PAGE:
After this course, the student is able to:
- explain what cybercrime is and what the major challenges of cybercrime are for legislators and for practitioners;
- find and explain cybercrime provisions in her own national legal system, and compare these to the Cybercrime Convention;
- identify the differences in national cybercrime laws and explain what are the main consequences of this;
- interpret articles 2-21 and 32 of the Cybercrime Convention;
- apply substantive cybercrime provisions to a case describing a (potential) cybercriminal activity;
- apply procedural cybercrime provisions to a case describing a cyberinvestigation;
- evaluate how cybercrime can be governed, including a critical assessment of the role of the law in combating cybercrime and assessing how social norms, market forces and technology can play a role in cybercrime governance;
- argue how specific types of cybercrime can be combated.
The exam (70% of grade) will consist of:
1. some open questions on the literature (not about details or exact definitions, but about the general argument(s) and concepts of the literature)
2. one or two questions applying provisions from the Cybercrime Convention (or appropriate national legislation) to a concrete case (the text of the provisions needed for answering the question will be included in the exam)
3. one or two open questions asking your opinion – substantiated with arguments – about topical discussion points
- Note. Dictionaries are allowed during examination. The text of the Cybercrime Convention (Convention on Cybercrime) is also allowed during examination. Colour highlights and underlinings are allowed on these texts, but not written notes.
Assignments (30% of grade)
Read this carefully! You have to make 2 assignments. There is no resit for the separate assignments; an insufficient grade has to be compensated by the other assignment and/or the written exam.
The topics and submission dates for the assignments are announced in the course information on Osiris.
Please note that answers to the exam and the assignments have to be written in English.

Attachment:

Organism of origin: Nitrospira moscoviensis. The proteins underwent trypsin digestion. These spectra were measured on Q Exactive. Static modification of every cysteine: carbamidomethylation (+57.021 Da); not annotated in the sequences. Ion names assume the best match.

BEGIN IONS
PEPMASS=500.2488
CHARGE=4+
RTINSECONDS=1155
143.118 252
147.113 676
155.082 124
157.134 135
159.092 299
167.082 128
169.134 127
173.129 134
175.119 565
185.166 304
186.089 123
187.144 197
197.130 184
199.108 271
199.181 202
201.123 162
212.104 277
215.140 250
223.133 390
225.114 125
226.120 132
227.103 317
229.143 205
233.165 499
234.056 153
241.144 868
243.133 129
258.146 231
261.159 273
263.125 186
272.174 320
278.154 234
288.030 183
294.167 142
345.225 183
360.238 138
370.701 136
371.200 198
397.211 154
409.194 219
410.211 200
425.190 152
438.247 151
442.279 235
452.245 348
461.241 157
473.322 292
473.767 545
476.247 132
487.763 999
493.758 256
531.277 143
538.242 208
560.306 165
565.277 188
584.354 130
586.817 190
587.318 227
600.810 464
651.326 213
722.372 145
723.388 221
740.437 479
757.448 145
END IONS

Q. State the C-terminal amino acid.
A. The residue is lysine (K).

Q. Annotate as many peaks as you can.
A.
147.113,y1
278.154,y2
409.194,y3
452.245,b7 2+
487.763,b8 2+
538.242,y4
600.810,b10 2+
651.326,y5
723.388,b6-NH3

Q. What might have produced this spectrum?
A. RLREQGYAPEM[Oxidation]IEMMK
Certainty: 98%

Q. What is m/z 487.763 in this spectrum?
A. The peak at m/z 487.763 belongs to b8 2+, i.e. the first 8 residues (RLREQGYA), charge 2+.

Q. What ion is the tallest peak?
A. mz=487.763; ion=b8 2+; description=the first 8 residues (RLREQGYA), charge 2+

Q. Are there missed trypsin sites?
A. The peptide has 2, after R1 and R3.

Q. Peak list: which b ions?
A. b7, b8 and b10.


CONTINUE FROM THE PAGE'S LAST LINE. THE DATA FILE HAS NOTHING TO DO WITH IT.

The resit will be a written exam. Note that the resit is for the entire course; the assignments do not count for the resit.
Exchange students leaving before Christmas and not returning to Tilburg should contact the lecturer before early December to discuss alternative options for the resit.
Elementary criminal law
Criminal procedural law
Please note, this course is only available to students of the Master Law & Technology Program.
To register for this program, you must comply with the admission requirements, including a matching interview
This course offers an overview of cybercrime law and governance. The first part focuses on concepts, methods and prevalence. The second and major part discusses substantive and procedural criminal law. The third part discusses the governance of cybercrime. The Council of Europe's Cybercrime Convention will be a key point of reference to illustrate all issues. Substantive criminal issues discussed include hacking, malware, phishing, and (virtual) child pornography. Procedural issues include various investigation powers, such as computer and network searches, smartphone investigations, and wiretapping. This course is part of the Master Law and Technology. All students with basic knowledge of criminal law are welcome to participate. The course is taught in English. Students are expected to read assigned literature in advance and to actively participate in discussing the literature in class.
Type of instructions
Interactive Lectures and Tutorials
Type of exams
Written Exam (70%), assignments on national law (30%)